Our own strength can surprise us sometimes, and nowhere more so than in childbirth. However, it often takes our yoga practice to help us understand that strength and how we can push through something even when it is physically demanding or difficult. Here are some ways that yoga can help us explore how strong we are as we prepare for the physically demanding reality of birth:
Yoga is amazingly helpful and effect to help address so many of the aches and pains of pregnancy and also offers a powerful time for you to connect with your ever-changing body and bring balance to energy and emotions during this roller coaster ride. People often look to yoga to help support them during birth as well. The thing is there is no magic yoga pose that will be helpful in birth, but what yoga can help you do is learn how powerful your body is, strengthen your body in preparation for the physical needs of birth and help you connect to your breath which is the one thing you will have with you as a tool throughout your entire birth.
Here's Part I of a four part series on how yoga can support you during birth...
We may think this fun little side effect of pregnancy wouldn’t show up until the third trimester when baby is taking up a great deal of space in the abdomen and pressing on the internal organs, but for many folks, it shows up right away in the first trimester. Increased levels of progesterone slow down the soft muscle contractions of the intestines, which slows digestion so more nutrients can be absorbed. When food moves more slowly through the digestive tract, constipation and gas are natural side effects.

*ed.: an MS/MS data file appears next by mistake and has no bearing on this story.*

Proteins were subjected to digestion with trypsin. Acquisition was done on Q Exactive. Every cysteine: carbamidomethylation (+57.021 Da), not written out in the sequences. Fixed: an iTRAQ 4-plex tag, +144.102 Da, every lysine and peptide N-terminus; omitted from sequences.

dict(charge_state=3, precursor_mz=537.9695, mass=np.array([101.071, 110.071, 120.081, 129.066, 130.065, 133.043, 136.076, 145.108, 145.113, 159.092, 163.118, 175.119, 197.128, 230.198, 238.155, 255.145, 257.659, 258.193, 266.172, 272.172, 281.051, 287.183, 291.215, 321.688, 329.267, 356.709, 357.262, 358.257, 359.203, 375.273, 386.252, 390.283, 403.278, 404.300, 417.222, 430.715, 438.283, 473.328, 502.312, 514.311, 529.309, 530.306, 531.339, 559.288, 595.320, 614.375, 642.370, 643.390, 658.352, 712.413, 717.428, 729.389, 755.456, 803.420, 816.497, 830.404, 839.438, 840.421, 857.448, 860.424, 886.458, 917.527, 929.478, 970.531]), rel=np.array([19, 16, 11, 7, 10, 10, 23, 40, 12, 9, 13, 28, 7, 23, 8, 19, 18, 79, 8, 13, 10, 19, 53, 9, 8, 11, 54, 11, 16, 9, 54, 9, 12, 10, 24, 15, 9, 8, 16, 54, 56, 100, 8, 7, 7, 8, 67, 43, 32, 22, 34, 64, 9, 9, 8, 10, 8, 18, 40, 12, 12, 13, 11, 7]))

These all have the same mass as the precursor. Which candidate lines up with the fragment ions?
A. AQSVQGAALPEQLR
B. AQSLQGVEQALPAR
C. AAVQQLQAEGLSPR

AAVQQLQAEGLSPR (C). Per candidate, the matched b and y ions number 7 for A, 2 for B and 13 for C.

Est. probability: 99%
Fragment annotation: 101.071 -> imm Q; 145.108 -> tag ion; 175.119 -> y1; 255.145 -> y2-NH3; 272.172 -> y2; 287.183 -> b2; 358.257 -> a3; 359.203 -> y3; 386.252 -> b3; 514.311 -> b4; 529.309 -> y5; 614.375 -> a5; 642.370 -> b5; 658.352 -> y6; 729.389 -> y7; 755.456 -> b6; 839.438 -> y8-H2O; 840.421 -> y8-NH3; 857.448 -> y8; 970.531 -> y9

Every few months I teach a Partner Yoga for Birth workshop that helps pregnant folks and their partners explore how yoga and breath can help prepare for labor and also ways they can explore together what support looks like during labor.
With restrictions in place on the number of support people currently allowed at hospital births, many folks have been inquiring about how to better prepare their birth partners for supporting them in their labor. Here are some key takeaways from that workshop that will hopefully be of service to you and to them.
This one is another doozy that new parents are often unprepared for in terms of bodily discomfort. We often don’t think about the fact that holding baby for an extended period of time can cause forearm tightness and compression in wrist joints. The combination of these two things can lead to inflammation of the tendons running through the carpal tunnel and out to the hands and fingers. As a result, folks often have debilitating wrist, hand and finger pain that is hard to manage because they can’t stop holding their babies, so it is difficult to mitigate the inflammation. Especially with new parents who may not feel completely at ease holding their new baby, there is a tendency to want to curl in and hold the baby extra tight. What often happens is they curl their hands in and around the head or the baby’s bottom creating extra pressure on the wrist joint.
Outside of the bodily discomfort that comes with holding a new baby, core strength is the main thing folks attend postnatal classes to address. Core weakness impacts everyone no matter what their pregnancy looks like, and everyone needs to rebuild strength postpartum. The sooner we can begin to address core strengthening the more quickly we may notice back pain and weakness also diminishing. Its a win-win, but knowing where to start can be challenging. We don't want to jump right back into aggressive core work as we begin, but instead start slow and simple.